45 search results for Randy Moore
First time writer-director Randy Moore is the man behind this Sundance Film Festival selection.
Award honors narrative films that incorporate documentary elements
Includes:Sheba, Baby (1975), MPAA Rating: PG The Monkey Hustle (1976), MPAA Rating: PG Sheba, Baby After a series of violent, sexy blaxploitation films like Coffy and Foxy Brown, Pam Grier returned in this more sedate PG-rated actioner. Grier plays Chicago P.I. Sheba Shayne, who returns to her hometown of Louisville, Kentucky to save her father's loan business from vicious gangsters. Austin Stoker co-stars with D'Urville Martin (Dolemite) and Charles Kissinger, who appeared in all of director William Girdler's films. Highlights include a chase through a carnival funhouse, but without the usual exploitation elements, there's little to recommend this film except for Grier completists. ~ Robert Firsching, All Movie Guide The Monkey Hustle An inner-city Chicago community comes together to save their neighborhood from destruction in this '70s era blaxploitation-comedy. The construction of a proposed expressway would tear up their urban home, so a massive block party is planned to protest the action. Meanwhile, fast-talking scam artist Daddy Foxx (Yaphet Kotto) has taken a group of unemployed young men under his wing and is teaching them the tricks of his trade. Foxx's best pupil is 14-year-old Baby D (Kirk Calloway), much to the chagrin of his older brother, Win (Randy Brooks), a drummer who can't land a decent gig. After Win's drum kit and apartment get trashed, he finds no recourse but to join up with Foxx himself, so the gang proceeds to pull various cons on other local crooks. This annoys fellow street hustler Goldie (Rudy Ray Moore), but ultimately everyone has to put their differences aside and cooperate to make sure that their neighborhood isn't demolished by the city's bulldozers. It takes a lot of funky music, cream pies in the face, and petty theft, but together they stand their ground. ~ Fred Beldin, All Movie Guide
Includes:St. Elmo's Fire (1985), MPAA Rating: R About Last Night... (1986), MPAA Rating: R St. Elmo's Fire Post-collegiate angst, '80s style, is the subject of this coming-of-age ensemble piece, which traces the fortunes of a group of Georgetown grads as they enter the real world and grapple with work, infidelity, and adulthood. The most outwardly upscale member of the gang, Jules (Demi Moore), hides a plethora of emotional baggage behind a chic wardrobe, an expensive apartment, a fashionable drug habit, and lots of meaningless casual sex. Her friend Wendy (Mare Winningham) has the opposite problem; a trust-fund baby with body-image issues and little sexual experience, she's hung up on Billy (Rob Lowe), a no-good, sax-playing drunkard who can't face up to his responsibilities in the job market or at home with his wife and young child. Such open infidelity is anathema to Alex (Judd Nelson), who must maintain a sense of propriety even while engaging in compulsive womanizing; after all, the Democrat-turned-Republican's nascent political career requires the sort of picture-perfect relationship he shares with girlfriend Leslie (Ally Sheedy). That doesn't sit too well with tortured writer Kevin (Andrew McCarthy), who toils away at a newspaper job and pines away for the unattainable Leslie. Unrequited love also dogs Kirby (Emilio Estevez), a law-school student whose greatest wish is to romance classy doctor Dale Biberman (Andie MacDowell), who is, alas, way out of his league. Co-written by director Joel Schumacher and his studio intern, Carl Kurlander, St. Elmo's Fire spawned the number one pop hit "St. Elmo's Fire (Man in Motion)," which was credited to John Parr but co-written by music producer David Foster. ~ Brian J. Dillard, All Movie Guide About Last Night... David Mamet's play Sexual Perversity in Chicago was adapted for the big screen by fellow Chicago citizen Tim Kazurinsky and became About Last Night... The film stars Rob Lowe as Danny and Demi Moore as Debbie. The pair meet and engage in a torrid sexual relationship, but then slowly negotiate if there is anything more between them. Lowe seeks advice from his loudmouthed friend Bernie (Chicago native James Belushi), whose offers little more than outrageous tales of his randy exploits. Debbie confides in her best friend Joan (Elizabeth Perkins), a bitter, single kindergarten teacher who has lost any hope of finding the right person on the dating scene. Although Danny and Debbie talk, they have trouble communicating. The film ends on a coda that suggests the pair are still unsure as to where their relationship may be headed. ~ Perry Seibert, All Movie Guide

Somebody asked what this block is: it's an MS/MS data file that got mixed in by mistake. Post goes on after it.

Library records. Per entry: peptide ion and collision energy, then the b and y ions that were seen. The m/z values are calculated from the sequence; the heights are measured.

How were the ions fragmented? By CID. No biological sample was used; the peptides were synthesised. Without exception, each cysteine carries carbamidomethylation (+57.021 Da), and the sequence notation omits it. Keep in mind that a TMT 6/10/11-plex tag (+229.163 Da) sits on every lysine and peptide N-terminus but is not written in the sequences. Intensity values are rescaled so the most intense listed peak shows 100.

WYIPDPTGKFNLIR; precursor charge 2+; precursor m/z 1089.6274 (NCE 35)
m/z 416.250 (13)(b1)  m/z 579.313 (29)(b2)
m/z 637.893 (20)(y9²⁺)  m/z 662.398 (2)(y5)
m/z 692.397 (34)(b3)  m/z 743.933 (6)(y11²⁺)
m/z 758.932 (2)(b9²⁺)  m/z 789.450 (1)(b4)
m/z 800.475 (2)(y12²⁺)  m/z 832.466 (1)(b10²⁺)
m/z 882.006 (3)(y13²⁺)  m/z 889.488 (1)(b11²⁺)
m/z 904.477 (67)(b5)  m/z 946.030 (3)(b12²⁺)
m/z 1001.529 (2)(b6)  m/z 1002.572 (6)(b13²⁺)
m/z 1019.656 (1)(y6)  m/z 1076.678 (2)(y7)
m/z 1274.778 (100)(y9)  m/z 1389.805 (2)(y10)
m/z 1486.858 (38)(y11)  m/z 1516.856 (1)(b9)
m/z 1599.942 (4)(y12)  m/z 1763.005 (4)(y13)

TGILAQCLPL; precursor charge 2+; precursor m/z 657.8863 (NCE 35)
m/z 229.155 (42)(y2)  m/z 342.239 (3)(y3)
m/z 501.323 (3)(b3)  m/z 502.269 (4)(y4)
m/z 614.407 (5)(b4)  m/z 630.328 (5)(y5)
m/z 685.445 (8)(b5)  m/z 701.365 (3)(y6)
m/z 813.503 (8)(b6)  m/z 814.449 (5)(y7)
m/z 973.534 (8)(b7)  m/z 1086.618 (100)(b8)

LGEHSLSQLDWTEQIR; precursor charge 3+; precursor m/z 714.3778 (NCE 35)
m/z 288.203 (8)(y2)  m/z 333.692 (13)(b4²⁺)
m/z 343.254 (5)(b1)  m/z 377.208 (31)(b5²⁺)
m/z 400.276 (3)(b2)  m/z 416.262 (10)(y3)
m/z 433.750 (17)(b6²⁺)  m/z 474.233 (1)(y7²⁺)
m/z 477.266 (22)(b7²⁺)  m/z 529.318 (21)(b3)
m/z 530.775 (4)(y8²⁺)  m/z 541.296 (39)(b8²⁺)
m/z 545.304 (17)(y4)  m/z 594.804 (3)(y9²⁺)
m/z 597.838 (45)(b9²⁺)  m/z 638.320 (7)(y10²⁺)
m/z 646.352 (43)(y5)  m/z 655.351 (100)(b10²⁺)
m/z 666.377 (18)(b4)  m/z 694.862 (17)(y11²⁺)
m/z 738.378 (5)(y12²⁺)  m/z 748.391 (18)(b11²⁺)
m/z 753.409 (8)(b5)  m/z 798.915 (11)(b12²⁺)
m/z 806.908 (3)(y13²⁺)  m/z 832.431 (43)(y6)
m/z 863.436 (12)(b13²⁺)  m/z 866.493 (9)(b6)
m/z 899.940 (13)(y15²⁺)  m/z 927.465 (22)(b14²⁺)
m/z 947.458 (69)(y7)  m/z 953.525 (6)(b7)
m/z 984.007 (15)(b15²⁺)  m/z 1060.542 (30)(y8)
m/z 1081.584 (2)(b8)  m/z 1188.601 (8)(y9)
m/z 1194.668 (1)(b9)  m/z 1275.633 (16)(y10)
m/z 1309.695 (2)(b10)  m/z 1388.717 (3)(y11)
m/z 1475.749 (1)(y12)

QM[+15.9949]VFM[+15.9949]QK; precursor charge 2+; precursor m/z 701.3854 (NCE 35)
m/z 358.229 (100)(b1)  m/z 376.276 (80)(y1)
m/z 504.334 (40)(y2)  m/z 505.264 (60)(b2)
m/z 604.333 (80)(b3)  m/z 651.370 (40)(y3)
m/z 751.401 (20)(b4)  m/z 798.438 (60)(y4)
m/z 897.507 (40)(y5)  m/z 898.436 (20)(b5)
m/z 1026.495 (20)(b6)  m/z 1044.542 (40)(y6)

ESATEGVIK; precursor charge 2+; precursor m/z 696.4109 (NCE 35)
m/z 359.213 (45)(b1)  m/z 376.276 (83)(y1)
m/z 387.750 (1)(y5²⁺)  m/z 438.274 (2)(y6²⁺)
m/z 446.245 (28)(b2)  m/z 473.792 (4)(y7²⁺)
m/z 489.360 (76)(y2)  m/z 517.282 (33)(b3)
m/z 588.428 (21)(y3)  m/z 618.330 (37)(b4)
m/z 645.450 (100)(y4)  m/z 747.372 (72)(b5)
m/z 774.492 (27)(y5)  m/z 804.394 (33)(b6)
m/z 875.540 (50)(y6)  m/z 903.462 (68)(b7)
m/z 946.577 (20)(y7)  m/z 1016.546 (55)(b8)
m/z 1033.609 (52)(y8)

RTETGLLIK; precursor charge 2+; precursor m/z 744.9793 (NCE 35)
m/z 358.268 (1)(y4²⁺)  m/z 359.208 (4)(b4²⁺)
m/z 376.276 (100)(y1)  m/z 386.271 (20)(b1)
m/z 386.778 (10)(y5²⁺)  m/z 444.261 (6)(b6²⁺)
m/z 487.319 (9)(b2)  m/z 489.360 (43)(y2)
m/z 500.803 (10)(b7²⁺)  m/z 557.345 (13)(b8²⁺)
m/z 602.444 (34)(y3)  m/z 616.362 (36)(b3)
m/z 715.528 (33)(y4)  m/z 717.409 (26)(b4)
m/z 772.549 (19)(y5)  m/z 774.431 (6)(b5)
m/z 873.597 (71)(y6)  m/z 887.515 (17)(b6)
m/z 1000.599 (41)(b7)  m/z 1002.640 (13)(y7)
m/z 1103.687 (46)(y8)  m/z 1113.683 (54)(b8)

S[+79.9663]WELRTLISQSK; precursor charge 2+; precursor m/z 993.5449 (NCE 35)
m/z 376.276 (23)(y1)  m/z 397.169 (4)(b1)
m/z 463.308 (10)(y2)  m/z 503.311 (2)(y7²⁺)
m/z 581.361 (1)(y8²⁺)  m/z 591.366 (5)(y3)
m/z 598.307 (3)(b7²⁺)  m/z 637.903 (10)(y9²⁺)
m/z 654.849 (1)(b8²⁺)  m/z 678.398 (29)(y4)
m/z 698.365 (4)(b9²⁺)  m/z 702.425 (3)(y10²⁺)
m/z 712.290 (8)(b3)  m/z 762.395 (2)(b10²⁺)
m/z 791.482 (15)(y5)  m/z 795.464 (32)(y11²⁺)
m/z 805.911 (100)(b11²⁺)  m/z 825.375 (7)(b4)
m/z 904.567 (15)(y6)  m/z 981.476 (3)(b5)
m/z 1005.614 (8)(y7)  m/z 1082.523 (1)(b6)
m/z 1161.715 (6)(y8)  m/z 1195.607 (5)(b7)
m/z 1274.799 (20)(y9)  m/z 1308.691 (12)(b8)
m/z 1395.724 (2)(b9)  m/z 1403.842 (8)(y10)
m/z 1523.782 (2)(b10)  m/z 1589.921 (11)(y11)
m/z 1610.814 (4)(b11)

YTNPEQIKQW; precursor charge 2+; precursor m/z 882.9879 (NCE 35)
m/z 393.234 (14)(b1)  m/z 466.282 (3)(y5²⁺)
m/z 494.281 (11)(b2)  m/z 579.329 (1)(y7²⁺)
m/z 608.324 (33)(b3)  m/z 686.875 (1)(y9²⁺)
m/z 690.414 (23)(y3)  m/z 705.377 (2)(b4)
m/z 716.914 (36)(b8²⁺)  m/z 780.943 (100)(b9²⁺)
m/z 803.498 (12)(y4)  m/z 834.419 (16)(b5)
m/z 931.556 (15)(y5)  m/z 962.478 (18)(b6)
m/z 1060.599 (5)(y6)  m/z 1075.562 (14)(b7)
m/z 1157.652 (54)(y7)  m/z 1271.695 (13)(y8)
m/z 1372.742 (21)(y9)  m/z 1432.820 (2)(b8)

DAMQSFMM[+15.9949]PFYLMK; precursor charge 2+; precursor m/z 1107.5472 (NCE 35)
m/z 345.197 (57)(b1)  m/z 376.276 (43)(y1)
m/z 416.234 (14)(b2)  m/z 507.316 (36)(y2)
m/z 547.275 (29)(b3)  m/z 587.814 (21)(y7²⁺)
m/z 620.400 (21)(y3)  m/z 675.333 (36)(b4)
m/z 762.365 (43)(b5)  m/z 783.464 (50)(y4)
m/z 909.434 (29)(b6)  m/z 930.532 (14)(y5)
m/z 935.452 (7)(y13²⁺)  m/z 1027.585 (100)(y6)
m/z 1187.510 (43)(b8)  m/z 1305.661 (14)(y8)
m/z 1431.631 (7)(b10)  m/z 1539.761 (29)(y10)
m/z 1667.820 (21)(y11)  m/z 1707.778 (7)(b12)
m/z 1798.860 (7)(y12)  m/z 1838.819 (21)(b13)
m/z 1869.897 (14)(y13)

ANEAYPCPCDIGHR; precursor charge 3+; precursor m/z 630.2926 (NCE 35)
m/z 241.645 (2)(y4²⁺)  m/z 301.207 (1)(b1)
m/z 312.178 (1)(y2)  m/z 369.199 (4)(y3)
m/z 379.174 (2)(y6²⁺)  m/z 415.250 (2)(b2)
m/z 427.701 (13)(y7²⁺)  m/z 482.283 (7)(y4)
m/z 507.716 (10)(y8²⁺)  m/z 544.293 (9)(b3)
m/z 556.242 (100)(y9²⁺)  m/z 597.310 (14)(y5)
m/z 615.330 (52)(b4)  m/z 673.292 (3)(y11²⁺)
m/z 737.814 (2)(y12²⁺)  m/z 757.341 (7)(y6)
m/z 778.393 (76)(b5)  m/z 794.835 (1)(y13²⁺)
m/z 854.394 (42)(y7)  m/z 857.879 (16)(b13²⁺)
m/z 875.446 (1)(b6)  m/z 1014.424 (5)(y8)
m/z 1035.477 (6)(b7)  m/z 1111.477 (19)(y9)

Release Date: Sept. 20
Director: Nicole Holofcener
Cast: James Gandolfini, ...
Will the re-edited film pack the same punch?
Randy Jackson: I'm done with "American Idol" after 12 seasons, "Criminal Minds" renewed for Season 9 after all stars sign on, "Veronica Mars" movie adds Veronica's dad
Catching up with some capsule thoughts
One-of-a-kind film screens as part of the Sundance NEXT category